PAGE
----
GORDON CROSSE (b.1937): Concerto for Viola and Strings with French Horn, Brief Encounter for Oboe d'amore, Recorder and Strings, Fantasia on "Ca' the Yowes" for Recorder, Harp and Strings, JOHN MANDUELL (b.1928): Flutes Concerto for Flute, Harp, Strings and Percussion, Double Concerto for Oboe, Cor anglais, Strings and Percussion.
Catalogue Number: 07P070
Reference: msv 77201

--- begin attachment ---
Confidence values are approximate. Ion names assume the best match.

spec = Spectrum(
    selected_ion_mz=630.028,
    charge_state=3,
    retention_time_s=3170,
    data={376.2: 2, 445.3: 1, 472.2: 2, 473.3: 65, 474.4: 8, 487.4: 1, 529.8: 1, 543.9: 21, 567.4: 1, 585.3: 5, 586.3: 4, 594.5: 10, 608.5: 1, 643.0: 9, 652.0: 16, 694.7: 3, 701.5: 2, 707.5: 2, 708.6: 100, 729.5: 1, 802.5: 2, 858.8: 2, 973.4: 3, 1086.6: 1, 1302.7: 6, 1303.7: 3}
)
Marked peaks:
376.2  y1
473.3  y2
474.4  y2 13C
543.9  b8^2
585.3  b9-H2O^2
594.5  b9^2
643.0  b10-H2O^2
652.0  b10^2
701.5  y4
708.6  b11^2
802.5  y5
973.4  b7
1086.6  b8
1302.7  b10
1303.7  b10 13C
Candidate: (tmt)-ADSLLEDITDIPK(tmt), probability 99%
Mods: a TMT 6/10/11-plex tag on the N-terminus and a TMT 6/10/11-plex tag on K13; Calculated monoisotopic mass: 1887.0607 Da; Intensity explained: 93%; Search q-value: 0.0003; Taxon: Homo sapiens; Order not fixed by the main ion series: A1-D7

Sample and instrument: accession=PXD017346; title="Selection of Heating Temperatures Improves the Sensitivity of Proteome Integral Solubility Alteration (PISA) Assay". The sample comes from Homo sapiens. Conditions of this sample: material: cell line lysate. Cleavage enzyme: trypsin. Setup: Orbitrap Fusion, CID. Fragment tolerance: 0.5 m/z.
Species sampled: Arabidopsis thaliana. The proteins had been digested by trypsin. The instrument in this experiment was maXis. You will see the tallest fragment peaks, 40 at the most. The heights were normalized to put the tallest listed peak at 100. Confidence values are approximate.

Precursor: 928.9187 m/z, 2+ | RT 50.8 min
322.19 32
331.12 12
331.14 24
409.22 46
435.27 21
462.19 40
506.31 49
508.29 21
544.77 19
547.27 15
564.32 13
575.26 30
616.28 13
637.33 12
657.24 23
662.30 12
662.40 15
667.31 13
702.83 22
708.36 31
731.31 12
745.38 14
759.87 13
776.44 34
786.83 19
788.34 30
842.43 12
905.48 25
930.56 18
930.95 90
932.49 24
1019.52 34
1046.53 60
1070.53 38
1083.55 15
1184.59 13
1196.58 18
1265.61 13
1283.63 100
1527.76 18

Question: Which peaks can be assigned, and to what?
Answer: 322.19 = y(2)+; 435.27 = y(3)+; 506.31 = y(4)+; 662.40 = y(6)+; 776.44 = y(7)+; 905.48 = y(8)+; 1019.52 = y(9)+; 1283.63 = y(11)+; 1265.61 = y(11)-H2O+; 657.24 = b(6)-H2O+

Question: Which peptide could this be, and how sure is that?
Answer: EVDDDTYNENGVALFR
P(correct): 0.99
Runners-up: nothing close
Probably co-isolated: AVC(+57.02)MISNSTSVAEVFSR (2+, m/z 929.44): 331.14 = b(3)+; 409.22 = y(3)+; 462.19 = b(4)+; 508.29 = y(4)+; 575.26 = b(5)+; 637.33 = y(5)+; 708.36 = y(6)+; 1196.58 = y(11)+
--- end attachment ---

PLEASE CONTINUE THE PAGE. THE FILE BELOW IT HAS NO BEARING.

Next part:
Description: Manduell, whose compositional activities were an adjunct to a long and distinguished career at the BBC and in academia, studied with Alwyn and Lennox Berkeley, and his music fits into the British 20th-century canon which those composers represent. The Flutes Concerto, so called because it uses three members of the flute family, is an attractive work with an atmospheric, mysterious slow movement bracketed by an energetic first movement and a finale which alternates liveliness and languor. The orchestration is notable for some inventive, subtly colorful percussion effects. The Double Concerto is a 2012 rewriting of a 1985 work with traditional Chinese instruments. After a slow, mysterious introduction, the soloists engage in a spirited dialogue in a modally flavored harmonic vocabulary, much more English than Chinese, with the composer's trademark percussion-coloured textures very much in evidence. The slow movement alternates a severe, chorale-like statement, with episodes of melancholy melody of varying character, while the percussion leads the finale in a vigorous Bacchanalian dance. Crosse returned to composition in 2009 after an 18-year hiatus, and wrote these three works in short order thereafter. The composer speaks of a 'simplification' of his style in these later works; this seems to translate as a shift toward modality and the cadences of British folk music compared to more chromatic, consciously modernistic harmonic thinking. Certainly this is true of the concerto, which makes use of themes from discarded earlier works and sketches from the years of compositional activity, in three movements of boldly direct emotional utterance. Textures are spare and economical, with the soloist carrying much of the emotional heft of the work, especially in the somber, keening slow movement, 'Song'. The Fantasia is a varied series of treatments of fragments of an actual folk melody, with an acknowledged debt to Vaughan Williams, while Brief Encounter is a work 'all about farewells'; an elegiac processional interrupted by an agitated central section. 2 CDs. Michael Cox (flute), Matthew Jones (viola), Richard Simpson (oboes), Alison Teale (cor anglais), John Turner (recorder), Manchester Sinfonia; Timothy Reynish.